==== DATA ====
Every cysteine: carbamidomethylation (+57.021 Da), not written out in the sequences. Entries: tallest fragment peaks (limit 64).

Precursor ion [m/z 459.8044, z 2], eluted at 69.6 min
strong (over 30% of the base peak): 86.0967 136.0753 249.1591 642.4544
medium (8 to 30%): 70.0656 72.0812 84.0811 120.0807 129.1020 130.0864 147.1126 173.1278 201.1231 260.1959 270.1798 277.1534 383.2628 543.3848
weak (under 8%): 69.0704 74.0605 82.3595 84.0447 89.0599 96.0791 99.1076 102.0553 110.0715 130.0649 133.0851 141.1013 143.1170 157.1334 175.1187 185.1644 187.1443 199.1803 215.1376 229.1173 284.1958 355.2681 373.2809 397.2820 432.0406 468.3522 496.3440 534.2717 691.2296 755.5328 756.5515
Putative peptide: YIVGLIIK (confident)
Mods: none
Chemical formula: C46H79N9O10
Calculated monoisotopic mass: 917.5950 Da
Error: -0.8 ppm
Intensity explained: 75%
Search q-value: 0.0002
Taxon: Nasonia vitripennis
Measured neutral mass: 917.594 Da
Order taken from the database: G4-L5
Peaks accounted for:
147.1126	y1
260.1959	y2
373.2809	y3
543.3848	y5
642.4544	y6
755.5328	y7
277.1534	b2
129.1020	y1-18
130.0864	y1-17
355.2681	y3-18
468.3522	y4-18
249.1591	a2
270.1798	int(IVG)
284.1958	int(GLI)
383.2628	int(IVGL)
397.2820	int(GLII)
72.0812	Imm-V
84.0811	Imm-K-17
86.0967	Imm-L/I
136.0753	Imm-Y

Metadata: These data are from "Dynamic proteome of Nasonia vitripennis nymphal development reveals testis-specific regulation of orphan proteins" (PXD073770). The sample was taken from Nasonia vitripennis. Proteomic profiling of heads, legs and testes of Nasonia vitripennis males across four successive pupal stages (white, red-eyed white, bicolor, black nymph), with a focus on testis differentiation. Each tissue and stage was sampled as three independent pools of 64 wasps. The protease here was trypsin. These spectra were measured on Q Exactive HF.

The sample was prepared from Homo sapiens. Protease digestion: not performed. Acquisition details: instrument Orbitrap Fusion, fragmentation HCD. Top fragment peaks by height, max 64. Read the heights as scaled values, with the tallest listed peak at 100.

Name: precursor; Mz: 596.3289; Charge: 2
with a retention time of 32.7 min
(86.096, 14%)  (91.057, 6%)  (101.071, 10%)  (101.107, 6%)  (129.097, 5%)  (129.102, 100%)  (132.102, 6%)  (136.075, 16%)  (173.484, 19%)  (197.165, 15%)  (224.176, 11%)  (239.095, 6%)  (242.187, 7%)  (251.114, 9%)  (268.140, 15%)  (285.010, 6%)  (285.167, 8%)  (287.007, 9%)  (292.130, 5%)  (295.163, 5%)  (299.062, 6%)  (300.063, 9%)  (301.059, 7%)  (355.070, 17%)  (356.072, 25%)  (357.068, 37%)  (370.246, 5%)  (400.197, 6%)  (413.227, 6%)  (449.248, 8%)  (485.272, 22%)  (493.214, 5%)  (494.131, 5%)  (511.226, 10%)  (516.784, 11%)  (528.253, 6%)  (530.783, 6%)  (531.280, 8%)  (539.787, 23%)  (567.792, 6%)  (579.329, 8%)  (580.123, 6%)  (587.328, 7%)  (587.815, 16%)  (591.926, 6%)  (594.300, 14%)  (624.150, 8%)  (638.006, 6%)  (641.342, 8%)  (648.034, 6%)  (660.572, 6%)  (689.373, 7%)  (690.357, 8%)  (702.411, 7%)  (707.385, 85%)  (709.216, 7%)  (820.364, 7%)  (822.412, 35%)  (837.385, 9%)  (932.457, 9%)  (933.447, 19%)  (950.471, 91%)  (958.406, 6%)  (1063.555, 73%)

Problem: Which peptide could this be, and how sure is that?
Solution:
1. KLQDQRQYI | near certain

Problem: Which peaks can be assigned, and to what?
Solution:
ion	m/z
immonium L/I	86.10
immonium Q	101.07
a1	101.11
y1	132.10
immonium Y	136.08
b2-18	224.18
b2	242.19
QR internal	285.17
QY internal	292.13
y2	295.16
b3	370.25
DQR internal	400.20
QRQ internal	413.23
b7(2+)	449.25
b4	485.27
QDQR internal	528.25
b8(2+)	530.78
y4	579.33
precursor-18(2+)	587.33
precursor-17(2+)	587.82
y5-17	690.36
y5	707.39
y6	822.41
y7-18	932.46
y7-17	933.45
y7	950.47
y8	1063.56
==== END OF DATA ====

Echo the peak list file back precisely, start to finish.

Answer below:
Every cysteine: carbamidomethylation (+57.021 Da), not written out in the sequences. Entries: tallest fragment peaks (limit 64).

Precursor ion [m/z 459.8044, z 2], eluted at 69.6 min
strong (over 30% of the base peak): 86.0967 136.0753 249.1591 642.4544
medium (8 to 30%): 70.0656 72.0812 84.0811 120.0807 129.1020 130.0864 147.1126 173.1278 201.1231 260.1959 270.1798 277.1534 383.2628 543.3848
weak (under 8%): 69.0704 74.0605 82.3595 84.0447 89.0599 96.0791 99.1076 102.0553 110.0715 130.0649 133.0851 141.1013 143.1170 157.1334 175.1187 185.1644 187.1443 199.1803 215.1376 229.1173 284.1958 355.2681 373.2809 397.2820 432.0406 468.3522 496.3440 534.2717 691.2296 755.5328 756.5515
Putative peptide: YIVGLIIK (confident)
Mods: none
Chemical formula: C46H79N9O10
Calculated monoisotopic mass: 917.5950 Da
Error: -0.8 ppm
Intensity explained: 75%
Search q-value: 0.0002
Taxon: Nasonia vitripennis
Measured neutral mass: 917.594 Da
Order taken from the database: G4-L5
Peaks accounted for:
147.1126	y1
260.1959	y2
373.2809	y3
543.3848	y5
642.4544	y6
755.5328	y7
277.1534	b2
129.1020	y1-18
130.0864	y1-17
355.2681	y3-18
468.3522	y4-18
249.1591	a2
270.1798	int(IVG)
284.1958	int(GLI)
383.2628	int(IVGL)
397.2820	int(GLII)
72.0812	Imm-V
84.0811	Imm-K-17
86.0967	Imm-L/I
136.0753	Imm-Y

Metadata: These data are from "Dynamic proteome of Nasonia vitripennis nymphal development reveals testis-specific regulation of orphan proteins" (PXD073770). The sample was taken from Nasonia vitripennis. Proteomic profiling of heads, legs and testes of Nasonia vitripennis males across four successive pupal stages (white, red-eyed white, bicolor, black nymph), with a focus on testis differentiation. Each tissue and stage was sampled as three independent pools of 64 wasps. The protease here was trypsin. These spectra were measured on Q Exactive HF.

The sample was prepared from Homo sapiens. Protease digestion: not performed. Acquisition details: instrument Orbitrap Fusion, fragmentation HCD. Top fragment peaks by height, max 64. Read the heights as scaled values, with the tallest listed peak at 100.

Name: precursor; Mz: 596.3289; Charge: 2
with a retention time of 32.7 min
(86.096, 14%)  (91.057, 6%)  (101.071, 10%)  (101.107, 6%)  (129.097, 5%)  (129.102, 100%)  (132.102, 6%)  (136.075, 16%)  (173.484, 19%)  (197.165, 15%)  (224.176, 11%)  (239.095, 6%)  (242.187, 7%)  (251.114, 9%)  (268.140, 15%)  (285.010, 6%)  (285.167, 8%)  (287.007, 9%)  (292.130, 5%)  (295.163, 5%)  (299.062, 6%)  (300.063, 9%)  (301.059, 7%)  (355.070, 17%)  (356.072, 25%)  (357.068, 37%)  (370.246, 5%)  (400.197, 6%)  (413.227, 6%)  (449.248, 8%)  (485.272, 22%)  (493.214, 5%)  (494.131, 5%)  (511.226, 10%)  (516.784, 11%)  (528.253, 6%)  (530.783, 6%)  (531.280, 8%)  (539.787, 23%)  (567.792, 6%)  (579.329, 8%)  (580.123, 6%)  (587.328, 7%)  (587.815, 16%)  (591.926, 6%)  (594.300, 14%)  (624.150, 8%)  (638.006, 6%)  (641.342, 8%)  (648.034, 6%)  (660.572, 6%)  (689.373, 7%)  (690.357, 8%)  (702.411, 7%)  (707.385, 85%)  (709.216, 7%)  (820.364, 7%)  (822.412, 35%)  (837.385, 9%)  (932.457, 9%)  (933.447, 19%)  (950.471, 91%)  (958.406, 6%)  (1063.555, 73%)

Problem: Which peptide could this be, and how sure is that?
Solution:
1. KLQDQRQYI | near certain

Problem: Which peaks can be assigned, and to what?
Solution:
ion	m/z
immonium L/I	86.10
immonium Q	101.07
a1	101.11
y1	132.10
immonium Y	136.08
b2-18	224.18
b2	242.19
QR internal	285.17
QY internal	292.13
y2	295.16
b3	370.25
DQR internal	400.20
QRQ internal	413.23
b7(2+)	449.25
b4	485.27
QDQR internal	528.25
b8(2+)	530.78
y4	579.33
precursor-18(2+)	587.33
precursor-17(2+)	587.82
y5-17	690.36
y5	707.39
y6	822.41
y7-18	932.46
y7-17	933.45
y7	950.47
y8	1063.56